anonymous2
2002-12-27 03:10:33
Top down
I recently started studying computer science in a university, and one of the thing tought this semester was 3-tier applications. The way this was tought was that the presentation layer was on top, logic in the middle and data manipulation at the bottom. Each layer is only aware of the layer below.


So that's the way I'm used to viewing this at the moment.


Einar Jonsson
einar@binary.is

anonymous2
2002-12-27 06:29:52
flow
the presentation tier being shown on the bottom is dependent on the web-based view that presentation requires less technical knowledge than the other tiers (a viewpoint that I think we all pretty much agree with). As such it is not a representation of the logic of an application but a representation of the logic of an employee hierarchy, and of what people are more important to a project.


This is to say that one reason for choosing your starting point at the top of a hierarchy is dependant on your valuation of it.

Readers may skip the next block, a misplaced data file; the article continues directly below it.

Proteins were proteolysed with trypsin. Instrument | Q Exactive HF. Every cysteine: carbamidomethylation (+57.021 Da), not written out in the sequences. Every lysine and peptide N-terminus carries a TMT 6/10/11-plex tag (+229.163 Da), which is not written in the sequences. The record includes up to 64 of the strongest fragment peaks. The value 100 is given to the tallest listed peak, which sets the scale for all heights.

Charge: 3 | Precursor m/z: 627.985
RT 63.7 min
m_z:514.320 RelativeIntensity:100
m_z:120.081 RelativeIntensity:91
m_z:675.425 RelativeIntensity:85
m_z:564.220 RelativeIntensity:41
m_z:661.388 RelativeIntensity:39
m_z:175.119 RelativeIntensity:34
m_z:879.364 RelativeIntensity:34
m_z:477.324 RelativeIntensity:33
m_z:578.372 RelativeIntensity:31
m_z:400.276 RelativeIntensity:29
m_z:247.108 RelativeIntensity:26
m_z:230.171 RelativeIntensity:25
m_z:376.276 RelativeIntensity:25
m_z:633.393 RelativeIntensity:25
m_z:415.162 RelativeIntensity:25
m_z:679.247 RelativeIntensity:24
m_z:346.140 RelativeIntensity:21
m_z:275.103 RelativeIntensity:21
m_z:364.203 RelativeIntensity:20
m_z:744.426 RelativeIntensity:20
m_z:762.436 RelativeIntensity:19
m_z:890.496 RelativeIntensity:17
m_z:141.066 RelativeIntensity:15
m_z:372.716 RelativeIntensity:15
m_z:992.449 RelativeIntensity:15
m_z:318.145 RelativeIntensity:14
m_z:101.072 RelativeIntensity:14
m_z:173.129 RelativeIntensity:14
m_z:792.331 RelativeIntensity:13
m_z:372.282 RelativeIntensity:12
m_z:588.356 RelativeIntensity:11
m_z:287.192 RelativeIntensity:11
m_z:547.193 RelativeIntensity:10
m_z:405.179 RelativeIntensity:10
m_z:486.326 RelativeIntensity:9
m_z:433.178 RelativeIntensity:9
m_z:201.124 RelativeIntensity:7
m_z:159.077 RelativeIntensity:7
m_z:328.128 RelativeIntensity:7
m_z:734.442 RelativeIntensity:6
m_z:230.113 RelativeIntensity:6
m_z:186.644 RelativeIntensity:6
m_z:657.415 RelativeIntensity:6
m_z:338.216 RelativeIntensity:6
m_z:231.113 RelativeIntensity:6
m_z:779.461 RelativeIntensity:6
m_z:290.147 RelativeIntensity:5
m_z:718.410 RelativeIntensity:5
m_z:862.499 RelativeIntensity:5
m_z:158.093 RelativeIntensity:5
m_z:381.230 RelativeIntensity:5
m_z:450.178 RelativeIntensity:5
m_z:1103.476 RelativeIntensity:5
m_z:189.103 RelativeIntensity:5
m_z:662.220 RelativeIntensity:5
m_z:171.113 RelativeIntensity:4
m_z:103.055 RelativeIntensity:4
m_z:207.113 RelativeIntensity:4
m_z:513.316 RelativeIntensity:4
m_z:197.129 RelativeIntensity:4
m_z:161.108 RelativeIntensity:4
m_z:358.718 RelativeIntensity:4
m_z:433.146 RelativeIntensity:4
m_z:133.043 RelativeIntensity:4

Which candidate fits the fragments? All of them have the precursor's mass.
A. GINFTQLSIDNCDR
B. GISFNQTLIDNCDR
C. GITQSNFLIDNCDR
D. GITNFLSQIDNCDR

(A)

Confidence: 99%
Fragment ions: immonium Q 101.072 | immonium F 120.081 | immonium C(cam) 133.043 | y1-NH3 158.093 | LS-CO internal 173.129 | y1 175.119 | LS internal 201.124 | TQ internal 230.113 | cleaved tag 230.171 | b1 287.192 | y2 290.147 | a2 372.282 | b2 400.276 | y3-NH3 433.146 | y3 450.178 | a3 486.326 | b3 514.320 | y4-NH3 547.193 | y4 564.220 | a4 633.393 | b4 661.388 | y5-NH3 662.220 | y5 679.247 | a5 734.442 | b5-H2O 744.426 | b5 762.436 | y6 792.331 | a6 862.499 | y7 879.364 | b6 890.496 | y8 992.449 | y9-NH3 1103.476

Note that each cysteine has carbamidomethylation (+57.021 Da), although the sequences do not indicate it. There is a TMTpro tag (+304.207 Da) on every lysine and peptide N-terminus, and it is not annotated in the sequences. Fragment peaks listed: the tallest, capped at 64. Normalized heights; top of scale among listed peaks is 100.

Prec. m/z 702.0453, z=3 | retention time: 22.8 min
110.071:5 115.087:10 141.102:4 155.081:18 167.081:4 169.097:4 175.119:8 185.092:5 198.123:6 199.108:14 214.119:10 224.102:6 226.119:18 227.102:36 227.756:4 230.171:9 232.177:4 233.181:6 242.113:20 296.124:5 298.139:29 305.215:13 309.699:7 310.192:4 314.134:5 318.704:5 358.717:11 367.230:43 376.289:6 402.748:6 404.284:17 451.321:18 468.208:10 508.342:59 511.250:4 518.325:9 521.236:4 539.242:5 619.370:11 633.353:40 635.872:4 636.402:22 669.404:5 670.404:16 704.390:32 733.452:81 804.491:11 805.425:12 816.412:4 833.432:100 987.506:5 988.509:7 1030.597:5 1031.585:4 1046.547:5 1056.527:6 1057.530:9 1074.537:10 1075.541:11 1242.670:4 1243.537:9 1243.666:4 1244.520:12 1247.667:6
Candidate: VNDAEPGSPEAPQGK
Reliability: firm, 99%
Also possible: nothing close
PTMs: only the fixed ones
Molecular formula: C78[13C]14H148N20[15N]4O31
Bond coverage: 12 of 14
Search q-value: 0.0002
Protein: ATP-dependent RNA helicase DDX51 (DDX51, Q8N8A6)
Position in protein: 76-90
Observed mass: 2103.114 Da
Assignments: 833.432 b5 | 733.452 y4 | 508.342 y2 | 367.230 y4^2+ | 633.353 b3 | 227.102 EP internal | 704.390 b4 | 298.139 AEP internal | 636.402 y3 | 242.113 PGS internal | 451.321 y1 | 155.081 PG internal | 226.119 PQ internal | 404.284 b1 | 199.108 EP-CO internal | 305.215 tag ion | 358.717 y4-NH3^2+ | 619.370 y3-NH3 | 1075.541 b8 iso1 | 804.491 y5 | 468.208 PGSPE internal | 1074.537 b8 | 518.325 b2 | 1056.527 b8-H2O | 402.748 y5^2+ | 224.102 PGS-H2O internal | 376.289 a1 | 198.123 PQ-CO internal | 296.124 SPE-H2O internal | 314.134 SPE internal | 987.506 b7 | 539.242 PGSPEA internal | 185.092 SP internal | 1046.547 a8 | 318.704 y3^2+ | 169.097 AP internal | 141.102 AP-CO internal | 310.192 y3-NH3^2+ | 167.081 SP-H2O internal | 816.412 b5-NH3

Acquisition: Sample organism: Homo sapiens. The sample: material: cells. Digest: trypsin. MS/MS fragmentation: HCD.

We move down in describing a family tree because our ancestors should be shown as more elevated than us.


We move up in most representations of our psychologies because those impulses supposed to be the source of our beings are often thought of as ignoble.


Tree hierarchies are presented as moving downwards, pyramids(remember the food pyramid, that value laden bit of FDA propaganda with meat as the supreme good towards which we must strive) are often represented as moving from the base upwards, although both are in essence the same shape.


Directionality, in the representation of a process, is also determined by where a process ends. If we start with a tree hierarchy representation of a build then we show a single start point with multiple results.
If we start with a pyramidal we show multiple initial qualities or start points moving towards some final result.


Showing the structure dependent on the awareness of a higher level for a lower level seems to me a good representation of one form of logic involved in a process. It may be that you should, in some cases show it in such a manner, with a notation that you do so, and in other cases find what manner best suits presentation.